THE NEW NORMAL:
"Are you preparing learners for the organizational ecosystem of today? Or are you helping them develop networks so that they're prepared for the organizational shifts that are coming?"
Those are but two of many burning questions posed in this danah boyd article (deftly disguised as speech notes) titled, "Networked Norms: How Tech Startups and Teen Practices Challenge Organizational Boundaries." The self-described "work-in-progress" provides significant anecdotal evidence from startup culture and teenage digital practices that suggests an impending doom of sorts for organizational culture as we currently know it.
That's not to say risk-taking whiz kids and saavy teenagers represent future work practices. Boyd readily offers that "teenagers are in a particular life-stage and cultural configuration that mean that they will 'outgrow' many of their practices."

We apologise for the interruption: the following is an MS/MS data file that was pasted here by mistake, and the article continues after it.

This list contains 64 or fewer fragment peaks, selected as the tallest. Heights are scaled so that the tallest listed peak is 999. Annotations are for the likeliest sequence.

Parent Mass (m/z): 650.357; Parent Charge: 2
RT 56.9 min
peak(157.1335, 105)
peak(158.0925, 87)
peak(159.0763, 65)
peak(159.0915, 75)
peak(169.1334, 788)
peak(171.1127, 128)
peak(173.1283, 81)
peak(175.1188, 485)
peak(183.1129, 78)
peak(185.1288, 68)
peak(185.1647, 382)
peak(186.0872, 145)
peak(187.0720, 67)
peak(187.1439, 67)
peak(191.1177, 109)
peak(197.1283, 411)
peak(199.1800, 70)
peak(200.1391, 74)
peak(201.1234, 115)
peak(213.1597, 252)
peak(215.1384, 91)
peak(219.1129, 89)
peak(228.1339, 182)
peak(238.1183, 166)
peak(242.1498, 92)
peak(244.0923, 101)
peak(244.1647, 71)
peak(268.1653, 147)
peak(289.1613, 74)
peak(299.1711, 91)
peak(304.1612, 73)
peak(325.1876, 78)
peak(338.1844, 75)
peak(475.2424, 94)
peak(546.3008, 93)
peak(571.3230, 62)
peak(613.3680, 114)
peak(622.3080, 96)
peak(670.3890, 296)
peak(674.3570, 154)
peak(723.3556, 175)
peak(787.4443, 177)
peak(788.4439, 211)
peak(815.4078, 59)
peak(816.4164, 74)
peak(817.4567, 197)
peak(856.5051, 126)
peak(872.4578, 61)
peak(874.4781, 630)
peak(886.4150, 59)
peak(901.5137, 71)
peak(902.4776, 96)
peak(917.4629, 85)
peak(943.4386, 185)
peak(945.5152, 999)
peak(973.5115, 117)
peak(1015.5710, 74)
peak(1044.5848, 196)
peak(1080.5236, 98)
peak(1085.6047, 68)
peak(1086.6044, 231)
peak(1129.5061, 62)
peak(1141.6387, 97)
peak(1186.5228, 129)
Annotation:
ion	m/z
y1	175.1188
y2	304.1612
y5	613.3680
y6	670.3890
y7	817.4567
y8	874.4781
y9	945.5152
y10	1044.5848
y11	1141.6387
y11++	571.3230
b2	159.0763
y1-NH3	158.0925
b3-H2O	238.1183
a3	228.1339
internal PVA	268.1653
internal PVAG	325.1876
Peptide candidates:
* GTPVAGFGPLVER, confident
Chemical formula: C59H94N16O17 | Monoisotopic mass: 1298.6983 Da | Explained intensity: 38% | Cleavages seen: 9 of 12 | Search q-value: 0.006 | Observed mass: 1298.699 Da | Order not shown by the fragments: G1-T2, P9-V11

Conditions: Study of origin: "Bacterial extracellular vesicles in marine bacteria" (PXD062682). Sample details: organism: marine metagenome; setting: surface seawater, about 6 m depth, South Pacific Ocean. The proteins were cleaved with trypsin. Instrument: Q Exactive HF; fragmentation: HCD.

But lest you think all this talk of interdependence and "networked society" is just a pipe dream, check out this passionate account of the "coffee hustle" from student-entrepreneur John Brennan (not of the CIA). The former Tufts student fondly recalls how, as a college sophomore, "Twitter introduced [him] to the Boston startup community, and ultimately, what it means to hustle." So much so that now -- just one year later -- he's working as analyst at Boston-based startup, Price Intelligently.